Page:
Identity Federation

Applies to: SharePoint Foundation 2010

Windows Identity Foundation (WIF) includes support for federated authentication in ASP.NET applications.

Overview of Federated Authentication

Federated authentication allows a security token service (STS) in one trust domain to provide authentication information to an STS in another trust domain when there is a trust relationship between the two domains. An example of this is shown in the following illustration.

Claims Federation Authentication

  1. A client in the Fabrikam trust domain sends a request to a relying party application in the Contoso trust domain.

  2. The relying party redirects the client to an STS in the Contoso trust domain. This STS has no knowledge of the client.

  3. The Contoso STS redirects the client to an STS in the Fabrikam trust domain, with which the Contoso trust domain has a trust relationship.

  4. The Fabrikam STS verifies the client's identity and issues a security token to the Contoso STS.

  5. The Contoso STS uses the Fabrikam token to create its own token, which it sends to the relying party.

  6. The relying party extracts the client's claims from the security token and makes an authentication decision.

This scenario describes a sign-on experience for a partner employee when she tries to access resources from another partner's domain. She only has to sign-on once. There are three major players in a federation scenario, an identity provider, a federation provider, and a relying party. WIF offers APIs to build all three players.

The following diagram illustrates a typical federation scenario where a Fabrikam employee wants to access resources without a need to re-login; that is, to use single sign-on.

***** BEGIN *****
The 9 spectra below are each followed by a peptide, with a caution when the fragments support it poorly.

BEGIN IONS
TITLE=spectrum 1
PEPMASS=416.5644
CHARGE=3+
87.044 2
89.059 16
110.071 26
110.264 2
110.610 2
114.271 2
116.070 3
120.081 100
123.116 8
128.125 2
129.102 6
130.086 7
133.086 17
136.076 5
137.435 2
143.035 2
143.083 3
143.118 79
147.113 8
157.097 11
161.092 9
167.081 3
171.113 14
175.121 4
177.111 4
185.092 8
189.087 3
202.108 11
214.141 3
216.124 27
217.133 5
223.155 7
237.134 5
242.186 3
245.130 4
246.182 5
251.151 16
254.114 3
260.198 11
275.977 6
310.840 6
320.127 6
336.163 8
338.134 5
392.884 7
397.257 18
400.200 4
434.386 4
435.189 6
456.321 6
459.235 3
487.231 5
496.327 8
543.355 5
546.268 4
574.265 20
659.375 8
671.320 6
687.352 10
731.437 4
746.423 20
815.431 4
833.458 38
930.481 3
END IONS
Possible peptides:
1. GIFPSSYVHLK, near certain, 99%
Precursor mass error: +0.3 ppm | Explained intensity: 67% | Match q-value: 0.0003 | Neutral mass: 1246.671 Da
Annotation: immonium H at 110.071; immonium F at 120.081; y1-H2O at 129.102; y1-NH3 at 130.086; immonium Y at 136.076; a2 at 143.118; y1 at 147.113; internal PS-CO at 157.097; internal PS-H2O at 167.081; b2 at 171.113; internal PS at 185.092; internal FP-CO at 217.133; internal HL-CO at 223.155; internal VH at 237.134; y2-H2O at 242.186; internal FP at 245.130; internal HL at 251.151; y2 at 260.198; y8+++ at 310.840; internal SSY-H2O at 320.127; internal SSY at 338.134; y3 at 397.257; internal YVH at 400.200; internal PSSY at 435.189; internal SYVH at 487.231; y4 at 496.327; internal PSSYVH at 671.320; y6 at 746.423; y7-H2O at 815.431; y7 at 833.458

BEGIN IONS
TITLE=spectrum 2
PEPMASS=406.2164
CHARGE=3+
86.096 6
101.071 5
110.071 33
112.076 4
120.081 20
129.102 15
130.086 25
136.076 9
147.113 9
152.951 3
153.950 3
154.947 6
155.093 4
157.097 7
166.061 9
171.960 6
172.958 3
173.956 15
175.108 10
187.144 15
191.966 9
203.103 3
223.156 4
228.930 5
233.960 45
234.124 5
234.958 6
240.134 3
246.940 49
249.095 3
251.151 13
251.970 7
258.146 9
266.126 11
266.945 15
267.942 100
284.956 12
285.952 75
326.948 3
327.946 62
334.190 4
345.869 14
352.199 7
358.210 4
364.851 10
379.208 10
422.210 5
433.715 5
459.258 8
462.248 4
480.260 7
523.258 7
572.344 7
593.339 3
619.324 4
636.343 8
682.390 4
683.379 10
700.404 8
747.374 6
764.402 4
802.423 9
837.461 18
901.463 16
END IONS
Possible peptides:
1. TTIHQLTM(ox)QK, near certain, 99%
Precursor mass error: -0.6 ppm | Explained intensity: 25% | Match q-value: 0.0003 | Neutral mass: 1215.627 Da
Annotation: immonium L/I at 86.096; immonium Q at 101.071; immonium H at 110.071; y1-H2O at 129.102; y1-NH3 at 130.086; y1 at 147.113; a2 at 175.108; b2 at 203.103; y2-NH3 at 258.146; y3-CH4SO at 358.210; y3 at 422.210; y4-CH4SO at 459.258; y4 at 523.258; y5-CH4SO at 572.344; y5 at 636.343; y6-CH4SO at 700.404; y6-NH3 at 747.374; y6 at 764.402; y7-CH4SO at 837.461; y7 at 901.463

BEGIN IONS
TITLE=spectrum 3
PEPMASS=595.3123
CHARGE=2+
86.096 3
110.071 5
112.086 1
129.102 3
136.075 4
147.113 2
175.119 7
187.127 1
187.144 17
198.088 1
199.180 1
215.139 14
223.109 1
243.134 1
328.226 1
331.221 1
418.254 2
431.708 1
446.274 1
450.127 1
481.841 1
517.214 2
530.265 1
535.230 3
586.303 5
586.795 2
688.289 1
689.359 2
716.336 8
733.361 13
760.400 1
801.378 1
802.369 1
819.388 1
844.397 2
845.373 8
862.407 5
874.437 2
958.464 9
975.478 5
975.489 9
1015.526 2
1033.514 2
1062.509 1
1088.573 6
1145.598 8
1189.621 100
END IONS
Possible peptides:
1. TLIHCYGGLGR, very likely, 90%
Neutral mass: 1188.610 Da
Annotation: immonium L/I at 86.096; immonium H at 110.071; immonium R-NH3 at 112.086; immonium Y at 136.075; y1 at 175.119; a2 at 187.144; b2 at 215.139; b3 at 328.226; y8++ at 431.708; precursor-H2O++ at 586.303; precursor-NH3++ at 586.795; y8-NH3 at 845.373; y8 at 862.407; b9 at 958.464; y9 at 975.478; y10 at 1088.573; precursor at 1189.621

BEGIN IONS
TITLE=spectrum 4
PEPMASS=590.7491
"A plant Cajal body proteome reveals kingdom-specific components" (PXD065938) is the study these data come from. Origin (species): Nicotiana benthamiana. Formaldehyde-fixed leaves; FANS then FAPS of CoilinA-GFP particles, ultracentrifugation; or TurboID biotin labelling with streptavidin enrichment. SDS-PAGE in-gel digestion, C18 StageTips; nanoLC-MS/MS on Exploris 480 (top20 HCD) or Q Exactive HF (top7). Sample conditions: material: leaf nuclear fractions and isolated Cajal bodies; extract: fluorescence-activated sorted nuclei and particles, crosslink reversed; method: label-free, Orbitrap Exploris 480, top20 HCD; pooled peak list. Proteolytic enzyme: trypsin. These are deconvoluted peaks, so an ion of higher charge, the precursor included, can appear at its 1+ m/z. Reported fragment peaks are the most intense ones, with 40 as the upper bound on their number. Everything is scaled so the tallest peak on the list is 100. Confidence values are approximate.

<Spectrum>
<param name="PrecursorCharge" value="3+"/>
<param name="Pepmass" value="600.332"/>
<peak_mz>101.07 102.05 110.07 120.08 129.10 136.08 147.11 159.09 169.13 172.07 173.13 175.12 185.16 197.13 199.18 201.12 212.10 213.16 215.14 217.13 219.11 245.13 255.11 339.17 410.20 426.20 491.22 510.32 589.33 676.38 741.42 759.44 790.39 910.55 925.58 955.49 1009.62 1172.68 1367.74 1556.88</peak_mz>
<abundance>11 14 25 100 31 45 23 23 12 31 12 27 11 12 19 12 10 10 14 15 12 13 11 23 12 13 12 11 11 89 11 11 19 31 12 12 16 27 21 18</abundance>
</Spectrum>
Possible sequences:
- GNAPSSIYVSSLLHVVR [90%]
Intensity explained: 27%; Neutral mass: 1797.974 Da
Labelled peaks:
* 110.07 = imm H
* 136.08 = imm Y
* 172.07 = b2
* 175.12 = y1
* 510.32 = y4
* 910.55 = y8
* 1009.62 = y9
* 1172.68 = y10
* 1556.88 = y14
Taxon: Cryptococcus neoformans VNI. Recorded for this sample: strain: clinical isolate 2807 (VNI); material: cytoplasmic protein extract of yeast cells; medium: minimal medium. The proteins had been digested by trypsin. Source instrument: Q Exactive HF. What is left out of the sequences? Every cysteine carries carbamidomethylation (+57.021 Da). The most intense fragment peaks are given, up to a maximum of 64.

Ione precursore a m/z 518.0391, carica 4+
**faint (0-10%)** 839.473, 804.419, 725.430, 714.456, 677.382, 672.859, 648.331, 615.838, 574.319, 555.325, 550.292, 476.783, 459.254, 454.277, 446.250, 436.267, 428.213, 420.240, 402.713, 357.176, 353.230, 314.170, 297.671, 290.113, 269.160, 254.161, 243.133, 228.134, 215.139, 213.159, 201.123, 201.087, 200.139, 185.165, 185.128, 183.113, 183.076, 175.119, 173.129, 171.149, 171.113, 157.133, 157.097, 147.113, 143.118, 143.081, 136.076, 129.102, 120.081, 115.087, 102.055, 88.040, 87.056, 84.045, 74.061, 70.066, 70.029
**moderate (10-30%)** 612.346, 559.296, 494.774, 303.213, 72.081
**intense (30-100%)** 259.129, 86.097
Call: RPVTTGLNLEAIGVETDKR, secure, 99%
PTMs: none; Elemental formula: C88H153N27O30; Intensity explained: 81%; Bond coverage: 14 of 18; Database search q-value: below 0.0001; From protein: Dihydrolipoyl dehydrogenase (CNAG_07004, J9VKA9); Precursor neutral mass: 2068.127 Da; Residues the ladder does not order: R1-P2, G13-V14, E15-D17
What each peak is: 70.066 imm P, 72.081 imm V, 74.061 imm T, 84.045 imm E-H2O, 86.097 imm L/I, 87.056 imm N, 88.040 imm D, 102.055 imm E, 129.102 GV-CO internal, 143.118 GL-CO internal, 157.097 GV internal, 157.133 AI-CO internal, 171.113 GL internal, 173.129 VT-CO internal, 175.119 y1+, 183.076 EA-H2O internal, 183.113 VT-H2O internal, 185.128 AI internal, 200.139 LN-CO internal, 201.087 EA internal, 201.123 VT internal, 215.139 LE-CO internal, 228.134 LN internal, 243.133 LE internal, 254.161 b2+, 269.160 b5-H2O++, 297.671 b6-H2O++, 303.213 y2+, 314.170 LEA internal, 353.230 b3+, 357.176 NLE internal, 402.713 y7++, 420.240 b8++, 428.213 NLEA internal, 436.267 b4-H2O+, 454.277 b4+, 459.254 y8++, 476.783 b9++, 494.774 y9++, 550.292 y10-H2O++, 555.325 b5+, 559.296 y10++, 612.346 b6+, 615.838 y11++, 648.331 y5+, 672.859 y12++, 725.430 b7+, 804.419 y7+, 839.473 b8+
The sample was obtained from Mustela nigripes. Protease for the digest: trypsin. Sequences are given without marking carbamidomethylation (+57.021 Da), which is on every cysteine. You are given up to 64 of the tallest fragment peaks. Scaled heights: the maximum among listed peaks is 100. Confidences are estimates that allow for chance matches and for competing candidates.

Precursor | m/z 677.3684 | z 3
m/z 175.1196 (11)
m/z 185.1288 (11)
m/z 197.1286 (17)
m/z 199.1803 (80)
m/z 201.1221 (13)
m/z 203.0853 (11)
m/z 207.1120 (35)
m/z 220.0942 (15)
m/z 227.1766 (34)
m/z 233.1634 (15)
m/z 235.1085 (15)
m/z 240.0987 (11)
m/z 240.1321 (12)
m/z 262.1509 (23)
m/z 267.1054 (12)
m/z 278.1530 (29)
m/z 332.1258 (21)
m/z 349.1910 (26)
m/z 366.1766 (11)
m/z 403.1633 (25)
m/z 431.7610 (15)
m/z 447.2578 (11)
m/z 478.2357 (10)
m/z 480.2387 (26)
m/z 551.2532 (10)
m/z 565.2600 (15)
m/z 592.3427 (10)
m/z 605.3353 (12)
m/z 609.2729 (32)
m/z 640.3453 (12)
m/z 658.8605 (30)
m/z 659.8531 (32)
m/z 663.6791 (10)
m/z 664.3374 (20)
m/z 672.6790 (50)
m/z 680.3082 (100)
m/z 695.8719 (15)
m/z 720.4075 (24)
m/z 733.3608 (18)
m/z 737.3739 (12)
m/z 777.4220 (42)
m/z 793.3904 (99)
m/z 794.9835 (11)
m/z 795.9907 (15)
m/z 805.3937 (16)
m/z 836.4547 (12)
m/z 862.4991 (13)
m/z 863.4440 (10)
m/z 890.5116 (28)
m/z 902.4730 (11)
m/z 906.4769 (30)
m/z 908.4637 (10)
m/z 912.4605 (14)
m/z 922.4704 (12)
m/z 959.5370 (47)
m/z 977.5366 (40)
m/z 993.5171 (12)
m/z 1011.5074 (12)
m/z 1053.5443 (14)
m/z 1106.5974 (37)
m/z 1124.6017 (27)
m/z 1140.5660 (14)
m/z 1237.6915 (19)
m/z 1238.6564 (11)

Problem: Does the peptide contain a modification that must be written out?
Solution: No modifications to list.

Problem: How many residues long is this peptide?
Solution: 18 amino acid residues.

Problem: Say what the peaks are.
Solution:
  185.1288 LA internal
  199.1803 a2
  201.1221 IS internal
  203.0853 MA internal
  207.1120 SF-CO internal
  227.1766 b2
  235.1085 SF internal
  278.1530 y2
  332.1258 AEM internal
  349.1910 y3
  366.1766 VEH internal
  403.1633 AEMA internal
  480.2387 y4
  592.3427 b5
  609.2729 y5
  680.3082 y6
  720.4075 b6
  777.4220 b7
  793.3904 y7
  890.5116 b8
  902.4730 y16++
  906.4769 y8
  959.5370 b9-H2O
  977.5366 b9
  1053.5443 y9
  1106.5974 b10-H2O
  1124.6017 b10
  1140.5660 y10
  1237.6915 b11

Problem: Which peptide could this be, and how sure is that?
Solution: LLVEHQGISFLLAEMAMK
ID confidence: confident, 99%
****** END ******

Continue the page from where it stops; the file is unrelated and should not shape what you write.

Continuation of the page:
Claims Federation Scenario

The fictional users participating in this scenario are:

  • Frank: A Fabrikam employee who wants to access Contoso resources.

  • Daniel: A Contoso application developer who implements the necessary changes in the application.

  • Adam: The Contoso IT administrator.

The components involved in this scenario are:

  • web1: A parts ordering Web application that is built with ASP.NET and controls access to the relevant parts.

  • sts1: An STS that is in the role of federation provider in and emits claims that are expected by the application (web1). It has established trust with and is configured to allow access to Fabrikam employees.

  • sts2: An STS that is in the role of identity provider in and provides an end point to which the Fabrikam employee is authenticated. It has established trust with so that Fabrikam employees are allowed to access to the resources.

As shown in the previous diagram, the flow in this scenario is:

  1. Contoso administrator Adam configures the trust between the application (relying party) and sts1.

  2. Contoso administrator Adam configures the trust with sts2 as an identity provider.

  3. Fabrikam administrator Frank configures the trust with sts1 as a federation provider and then accesses the application.